Tuesday, September 13, 2011

The Unworthy Goal of Raising Well-Behaved Children

Some parents succumb to the pressure to raise well-behaved kids. We help them develop poise. We teach them to converse. We want children who possess social graces. We want them to be able to make guests comfortable. We want them to be able to respond with grace under pressure. We know that these skills are necessary to be successful in our world. It pleases us to see these social graces in our children.

Yet, having well-behaved children is not a worthy goal. It is a great secondary benefit of biblical childrearing, but an unworthy goal in itself.

You cannot response to your children to please someone else. The temptations to do so are numerous. Every parent has faced the pressure to correct a son or daughter because others deemed it appropriate. Perhaps you were with a group where Junior did or said something that you understood and were comfortable with, but that was unquestionably misread by others in the room. Stabbed by their daggers of disapproval, you felt the need to correct him for the sake of others. If you acquiesce, your parenting focus becomes behavior. This obscures dealing biblically with Junior's heart. the burning issue becomes what they think rather than what God thinks. Patience, godly correction is precluded by the urgent pressure to change behavior. if your goal is well-behaved kids, you are open to hundreds of temptations to expediency.

(Taken from Shepherding a Child's Heart by Tedd Tripp)

When I read this I felt something pierce my heart. I knew I was guilty of this. When my children say or do something that makes me want to crawl into a hole and disappear, I immediately feel extreme pressure to correct or punish on the spot, instead of taking that child to the side and explaining why it may or may not be appropriate in a certain crowd. So many times, it is truly in innocence that they say those kinds of things. Like the time Marcus made fun of Buddha in his Tae Kwon Do class. He said, "I don't know why anyone would want to worship a fat, bald guy." He had no idea that there were three children in front of him that had been baptized in a Buddhist Temple. That day, three adults came down hard on him. His teacher, His father and me. We were too hard. He assumed everyone in the homeschool TKD class were Christians. We learned a lesson that day. But out of my own embarrassment I know I took it out of proportion.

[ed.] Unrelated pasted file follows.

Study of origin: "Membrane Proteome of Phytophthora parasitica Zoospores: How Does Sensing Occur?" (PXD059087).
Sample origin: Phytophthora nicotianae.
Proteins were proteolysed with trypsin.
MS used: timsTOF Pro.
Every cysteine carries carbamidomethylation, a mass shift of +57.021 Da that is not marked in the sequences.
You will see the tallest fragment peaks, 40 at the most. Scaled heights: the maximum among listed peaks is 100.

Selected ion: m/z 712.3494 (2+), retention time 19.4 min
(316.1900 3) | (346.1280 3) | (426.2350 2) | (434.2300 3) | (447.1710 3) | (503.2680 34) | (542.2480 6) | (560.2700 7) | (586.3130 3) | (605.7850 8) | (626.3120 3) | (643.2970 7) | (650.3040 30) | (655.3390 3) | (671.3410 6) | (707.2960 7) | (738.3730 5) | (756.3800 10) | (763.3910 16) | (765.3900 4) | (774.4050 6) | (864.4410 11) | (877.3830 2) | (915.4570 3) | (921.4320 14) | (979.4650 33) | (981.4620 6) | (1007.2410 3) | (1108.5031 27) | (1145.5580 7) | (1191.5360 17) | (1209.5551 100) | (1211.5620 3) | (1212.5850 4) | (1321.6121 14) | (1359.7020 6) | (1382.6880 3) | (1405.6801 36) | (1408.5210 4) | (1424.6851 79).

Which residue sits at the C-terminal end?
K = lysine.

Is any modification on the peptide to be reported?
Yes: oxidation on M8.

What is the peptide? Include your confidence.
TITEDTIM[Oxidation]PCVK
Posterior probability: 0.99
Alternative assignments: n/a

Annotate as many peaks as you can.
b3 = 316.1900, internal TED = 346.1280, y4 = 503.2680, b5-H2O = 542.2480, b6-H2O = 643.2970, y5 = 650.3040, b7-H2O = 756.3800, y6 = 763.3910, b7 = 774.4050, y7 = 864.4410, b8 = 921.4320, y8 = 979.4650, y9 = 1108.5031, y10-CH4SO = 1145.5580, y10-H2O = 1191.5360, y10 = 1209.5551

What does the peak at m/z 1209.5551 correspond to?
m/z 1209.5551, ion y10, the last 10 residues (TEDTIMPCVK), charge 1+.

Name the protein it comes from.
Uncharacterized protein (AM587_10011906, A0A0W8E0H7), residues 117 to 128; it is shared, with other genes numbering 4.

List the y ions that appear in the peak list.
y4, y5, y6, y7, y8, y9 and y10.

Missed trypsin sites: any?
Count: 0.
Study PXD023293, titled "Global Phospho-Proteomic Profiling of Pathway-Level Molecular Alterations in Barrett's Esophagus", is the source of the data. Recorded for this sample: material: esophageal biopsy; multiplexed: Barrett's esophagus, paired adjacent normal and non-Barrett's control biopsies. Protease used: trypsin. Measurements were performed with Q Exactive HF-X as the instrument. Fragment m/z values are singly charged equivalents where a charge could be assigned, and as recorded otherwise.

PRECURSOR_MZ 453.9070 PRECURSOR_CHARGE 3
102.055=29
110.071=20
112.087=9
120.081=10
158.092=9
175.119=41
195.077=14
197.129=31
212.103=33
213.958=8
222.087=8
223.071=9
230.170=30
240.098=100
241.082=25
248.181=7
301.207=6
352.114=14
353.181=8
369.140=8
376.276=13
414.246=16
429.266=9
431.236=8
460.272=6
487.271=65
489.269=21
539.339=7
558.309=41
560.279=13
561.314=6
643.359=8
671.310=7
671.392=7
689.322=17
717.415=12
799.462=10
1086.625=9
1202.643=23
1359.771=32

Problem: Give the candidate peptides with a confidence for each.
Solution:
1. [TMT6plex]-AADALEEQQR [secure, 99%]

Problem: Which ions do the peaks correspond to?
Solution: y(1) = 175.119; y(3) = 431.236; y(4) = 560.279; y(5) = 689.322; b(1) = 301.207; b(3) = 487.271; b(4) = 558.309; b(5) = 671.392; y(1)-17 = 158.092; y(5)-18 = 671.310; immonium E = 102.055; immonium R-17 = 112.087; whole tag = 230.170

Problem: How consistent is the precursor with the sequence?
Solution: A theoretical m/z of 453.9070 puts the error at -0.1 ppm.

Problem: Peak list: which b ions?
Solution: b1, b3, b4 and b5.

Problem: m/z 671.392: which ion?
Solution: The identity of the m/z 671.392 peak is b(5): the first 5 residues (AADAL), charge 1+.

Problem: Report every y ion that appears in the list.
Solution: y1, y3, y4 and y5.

I'm going to really try to work on this. I need to be thinking about my child's heart. Is it truly rebellion, or a lack of understanding? You know, those kinds of things.


Fire Wife said...

Very true.

I like the line about figuring out if your child's behavior is truly out of rebellion or out of a lack of understanding.

Even at my daughter's young age (not quite 3 yo), I've learned that explaining WHY we do (or do not do) something has a major impact on her ability to respond appropriately.

Nice post.

MommaMindy said...

This is really thought-provoking.

My husband and I have talked through the years about not training for outward obedience, but instead desiring inward transformation by the Lord Jesus.

I loved the clarity of his statement in not raising "well-behaved" children. Thank you for posting!

Camille said...

I so appreciated that book. And, Paul David Tripp's book "Age of Opportunity" for the teen years is soooo good too! May the LORD help us all to see when we are just opting for behaviour modification rather than godliness in our children. Oh that we would truly have HIS wisdom in this area!

Many blessings to you!

RaD said...

Wow. That is a lot to think about. My kids have said stuff like that too.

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